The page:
The exciting Census headlines:  Texas is the big winner in gaining Congressional seats, Texans vote Republican, Republicans win! Except -- the additional Texans are Hispanics, Hispanics vote Democratic, Democrats win! What a nice illustration of a serious problem in development empirics, known by the lusty, sensuous name of "heterogeneous effects."  If  you find handing out free bed nets lowers malaria, that still only applies ON AVERAGE to the group covered by the study. Within this group, the effects are likely heterogeneous behind the average positive effect, and there could be some sub-group for which the effect is zero.  This is analogous to the Texas effect on voting-- on average, being Texan makes you vote Republican, but this is an average of heterogeneous groups, some of whom -- like the burgeoning Hispanics -- vote Democratic.

You could solve this problem by analyzing all the possible sub-groups. Unfortunately, both in politics and in development, this is unlimited, while research budgets and data are limited.

To illustrate imaginative sub-group possibles, my own pathbreaking insight is that one reliable group of Republican voters  is, well, how to be polite about this(!?), are persons with somewhat larger belt sizes. Notice how many of the most brownest, reddest states are Red States, while the Blue State strongholds are in the relatively thinner Northeast.  

Also some sub-group effects could be spurious correlations. During my own struggles against middle-aged spread, I have not noticed any more inclination to vote Republican when my jeans size increases.

If this is all too methodological and obscure for you, then, congratualtions, you are normal.   On the off chance that you are willing to work hard on this stuff, you can get many unexpected lessons. For example, if you want a roly-poly Santa for the office party, ask a Republican.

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Instead of the Iron Curtain, the Facebook Curtain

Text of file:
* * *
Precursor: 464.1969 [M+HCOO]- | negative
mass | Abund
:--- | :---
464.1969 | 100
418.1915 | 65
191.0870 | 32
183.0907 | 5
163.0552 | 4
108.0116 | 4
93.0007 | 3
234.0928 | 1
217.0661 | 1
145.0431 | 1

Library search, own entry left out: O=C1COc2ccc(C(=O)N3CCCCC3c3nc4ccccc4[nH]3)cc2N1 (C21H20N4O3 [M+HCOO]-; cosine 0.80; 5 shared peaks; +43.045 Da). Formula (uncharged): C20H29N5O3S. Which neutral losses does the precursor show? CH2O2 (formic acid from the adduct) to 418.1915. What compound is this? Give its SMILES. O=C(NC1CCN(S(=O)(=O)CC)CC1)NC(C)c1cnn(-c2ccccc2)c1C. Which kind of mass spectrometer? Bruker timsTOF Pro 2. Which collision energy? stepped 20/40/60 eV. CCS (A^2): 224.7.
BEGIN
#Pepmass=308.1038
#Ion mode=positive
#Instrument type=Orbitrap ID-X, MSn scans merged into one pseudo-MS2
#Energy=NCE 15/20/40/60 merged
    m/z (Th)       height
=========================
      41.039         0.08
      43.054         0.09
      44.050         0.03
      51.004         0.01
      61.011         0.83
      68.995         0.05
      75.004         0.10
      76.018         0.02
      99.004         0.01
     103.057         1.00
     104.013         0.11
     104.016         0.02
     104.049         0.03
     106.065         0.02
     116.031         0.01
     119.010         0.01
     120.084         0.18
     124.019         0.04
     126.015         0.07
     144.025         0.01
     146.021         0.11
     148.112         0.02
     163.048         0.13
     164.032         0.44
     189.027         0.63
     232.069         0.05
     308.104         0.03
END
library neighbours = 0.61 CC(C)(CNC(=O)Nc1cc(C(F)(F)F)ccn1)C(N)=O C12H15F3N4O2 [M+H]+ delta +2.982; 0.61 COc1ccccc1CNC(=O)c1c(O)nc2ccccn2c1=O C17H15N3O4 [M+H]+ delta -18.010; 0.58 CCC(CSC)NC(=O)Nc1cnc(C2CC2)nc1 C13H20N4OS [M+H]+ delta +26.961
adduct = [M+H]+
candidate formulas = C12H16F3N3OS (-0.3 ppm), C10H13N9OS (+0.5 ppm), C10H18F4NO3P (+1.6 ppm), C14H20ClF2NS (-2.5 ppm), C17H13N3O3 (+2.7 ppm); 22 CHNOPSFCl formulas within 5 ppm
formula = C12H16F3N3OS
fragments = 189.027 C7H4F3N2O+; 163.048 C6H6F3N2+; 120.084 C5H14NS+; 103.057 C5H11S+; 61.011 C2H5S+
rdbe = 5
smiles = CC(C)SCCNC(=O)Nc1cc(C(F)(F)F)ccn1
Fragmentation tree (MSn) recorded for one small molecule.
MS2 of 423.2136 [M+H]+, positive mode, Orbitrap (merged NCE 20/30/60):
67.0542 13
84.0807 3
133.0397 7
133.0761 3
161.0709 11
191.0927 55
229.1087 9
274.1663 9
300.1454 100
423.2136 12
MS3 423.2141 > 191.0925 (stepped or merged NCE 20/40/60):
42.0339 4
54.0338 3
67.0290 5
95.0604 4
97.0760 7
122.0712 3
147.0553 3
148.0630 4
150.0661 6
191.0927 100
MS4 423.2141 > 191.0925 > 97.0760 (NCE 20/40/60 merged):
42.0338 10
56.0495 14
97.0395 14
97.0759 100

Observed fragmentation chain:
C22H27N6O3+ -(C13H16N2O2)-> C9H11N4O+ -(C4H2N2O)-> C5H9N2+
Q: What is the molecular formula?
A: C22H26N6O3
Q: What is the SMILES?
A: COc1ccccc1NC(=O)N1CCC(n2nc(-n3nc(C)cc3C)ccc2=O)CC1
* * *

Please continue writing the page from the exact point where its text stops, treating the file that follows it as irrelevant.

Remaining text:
This map shows the pattern of Facebook friendship links across places around the world, with lots of white where there are very dense links across nearby places. The map was created by a Facebook intern, and I learned about it (where else?) on Facebook (HT Mari Kuraishi).

One interesting pattern is a kind of Facebook Curtain somewhat related to the old Iron Curtain. The whole area including the former Soviet Union and China, along with other adjacent autocracies like Burma and North Korea, is pretty much a Facebook void (see zoomed map below). This reflects some combination of language barriers, preference for other social networks in Russia and China, and some (rather unclear) role for Internet censorship by the authorities, which either prevents or lowers the payoff to participating in Facebook.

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The US Map of Prices of Pot

UPDATE: just got the question on Twitter: "what does this have to do with development?" Answer: nothing, except that you will never understand development if you are so quick to ask that question. When I first saw this map, I immediately thought legalize pot! what a great teaching tool for my Intro students! So students, please explain using the concepts of supply, demand, and transport costs (including in this case smuggling costs) the pattern of prices you see here.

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QDDR: we can hardly contain our excitement

Aid Watch is as excited as everyone else to get a leaked, advance summary of the Quadrennial Development and Diplomacy Review, (HT Josh Rogin at Foreign Policy) which is a critical part of the US government process to set its priorities  on Development.

We love to seize occasions where we can be more positive to reward positive things happening, and not be our usual snarky selves.

Today is not one of those occasions.

Some highlights of the QDDR:

It would concern us that the QDDR is as aggressive as previous efforts we have complained about that want to merge Defense, Diplomacy, and Development. Fortunately this alarming militarization of development only covers actual or potential Failed States which according to the above Map in the QDDR is the entire developing world.